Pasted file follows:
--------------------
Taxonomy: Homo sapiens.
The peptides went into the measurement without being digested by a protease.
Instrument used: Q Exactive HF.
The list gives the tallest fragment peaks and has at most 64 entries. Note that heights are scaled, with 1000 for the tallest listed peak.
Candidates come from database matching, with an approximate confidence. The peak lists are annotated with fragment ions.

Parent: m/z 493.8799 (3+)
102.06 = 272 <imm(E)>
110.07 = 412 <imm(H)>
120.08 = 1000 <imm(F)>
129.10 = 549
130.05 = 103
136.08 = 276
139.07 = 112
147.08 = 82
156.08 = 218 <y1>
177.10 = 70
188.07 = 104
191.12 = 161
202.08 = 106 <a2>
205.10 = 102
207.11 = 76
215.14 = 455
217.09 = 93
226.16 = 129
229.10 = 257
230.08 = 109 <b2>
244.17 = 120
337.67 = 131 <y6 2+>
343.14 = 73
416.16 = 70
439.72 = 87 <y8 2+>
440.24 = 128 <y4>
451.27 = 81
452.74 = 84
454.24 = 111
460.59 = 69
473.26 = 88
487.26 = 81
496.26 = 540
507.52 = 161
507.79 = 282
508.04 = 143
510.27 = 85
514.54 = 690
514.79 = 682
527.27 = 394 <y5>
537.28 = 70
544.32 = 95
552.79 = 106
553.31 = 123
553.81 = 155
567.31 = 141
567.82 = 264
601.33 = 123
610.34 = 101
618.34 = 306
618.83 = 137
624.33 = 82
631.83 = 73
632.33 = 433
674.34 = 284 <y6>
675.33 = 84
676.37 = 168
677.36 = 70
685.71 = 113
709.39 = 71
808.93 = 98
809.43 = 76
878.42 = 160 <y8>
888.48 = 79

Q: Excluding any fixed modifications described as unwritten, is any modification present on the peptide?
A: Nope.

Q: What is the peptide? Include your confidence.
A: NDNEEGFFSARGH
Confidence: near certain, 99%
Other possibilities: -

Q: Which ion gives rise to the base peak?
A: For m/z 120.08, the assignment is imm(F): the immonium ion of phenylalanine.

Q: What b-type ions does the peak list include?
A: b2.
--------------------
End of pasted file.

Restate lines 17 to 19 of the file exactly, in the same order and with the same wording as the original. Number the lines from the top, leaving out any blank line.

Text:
188.07 = 104
191.12 = 161
202.08 = 106 <a2>